The University will work with a complainant to provide interim measures in situations where the alleged sexual misconduct or gender-based discrimination occurs within the context of his or her employment on campus, including student employment. Depending on the circumstances, examples of interim measures may include, but are not limited to, allowing the employee to work alternative hours in order to avoid contact with the accused, assigning the employee to a different work location in order to avoid contact with the accused, or assigning the employee to a different department during the duration of the investigation.
What should I do if I am uncertain about what happened?
If you believe that you have experienced sexual misconduct, but are unsure of whether it was a violation of the institution's sexual misconduct policy, we encourage you to seek counseling from UWF Counseling & Psychological Services by making an appointment or scheduling an emergency confidential consultation. You can also contact the Dean of Students or UWF Police. UWF provides advisors who can help you to define and clarify the event(s), and advise you of your options.
What should I do if a friend tells me they have been assaulted?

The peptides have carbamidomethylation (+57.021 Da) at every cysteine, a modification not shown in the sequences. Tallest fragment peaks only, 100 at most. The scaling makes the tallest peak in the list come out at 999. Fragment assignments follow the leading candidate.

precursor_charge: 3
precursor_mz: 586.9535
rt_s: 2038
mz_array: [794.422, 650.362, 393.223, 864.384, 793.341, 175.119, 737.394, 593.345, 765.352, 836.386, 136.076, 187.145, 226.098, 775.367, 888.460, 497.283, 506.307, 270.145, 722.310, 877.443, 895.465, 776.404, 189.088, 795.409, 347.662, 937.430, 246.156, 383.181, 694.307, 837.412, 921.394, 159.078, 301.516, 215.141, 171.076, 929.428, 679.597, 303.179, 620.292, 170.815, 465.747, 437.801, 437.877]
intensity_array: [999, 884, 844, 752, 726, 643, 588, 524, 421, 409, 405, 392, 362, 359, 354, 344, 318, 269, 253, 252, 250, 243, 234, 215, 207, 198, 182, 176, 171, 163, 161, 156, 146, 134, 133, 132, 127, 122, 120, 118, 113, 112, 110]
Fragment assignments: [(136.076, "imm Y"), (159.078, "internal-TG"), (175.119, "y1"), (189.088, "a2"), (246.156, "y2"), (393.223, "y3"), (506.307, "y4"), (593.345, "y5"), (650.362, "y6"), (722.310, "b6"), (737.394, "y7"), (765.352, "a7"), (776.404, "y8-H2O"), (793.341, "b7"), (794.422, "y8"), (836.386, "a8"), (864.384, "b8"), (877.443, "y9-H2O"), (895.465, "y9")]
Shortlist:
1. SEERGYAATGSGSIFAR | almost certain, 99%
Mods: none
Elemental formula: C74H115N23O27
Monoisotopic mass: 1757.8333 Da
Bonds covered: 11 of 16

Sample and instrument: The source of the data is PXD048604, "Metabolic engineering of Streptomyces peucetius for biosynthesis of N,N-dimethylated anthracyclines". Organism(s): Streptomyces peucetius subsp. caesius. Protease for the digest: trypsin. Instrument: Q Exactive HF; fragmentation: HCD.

Believe them!! Sexual assault is a traumatic event in one's life. It often has a rippling effect which not only affects the victim, but one's friends and family. If a friend discloses that they have been assaulted, believe him/her. It takes courage and strength to tell someone, therefore this person trusts you. Listen to your friend and let him/her talk at their own pace and share as much or little as they are comfortable with. Do not try to control the situation or ask multiple questions. Use the above information as a guide to your friend, but do not pressure him/her to reach out to a certain resource until your friend is ready.
- University Police Department: (850) 474-2415
- Counseling & Psychological Services: (850) 474-2420
- Wellness Services: (850) 473-7112
- Dean of Students: (850) 474-2384
- 24 Hour Rape Crisis Hotline: (850) 433-RAPE
- Lakeview Rape Crisis Center: (850) 463-3800
- Favor House of Northwest Florida: (850) 434-6600
- Florida Council Against Sexual Violence
- Rape, Abuse, & Incest National Network (RAINN)
- No More
- It's On Us
- Men Can Stop Rape
- Men Stopping Violence
- National Center for Victims of Crime
- Office on Violence Against Women
- Culture of Respect (provides help and resources for individuals, parents, institutions, and activists who would like information about response to and prevention of sexual violence.)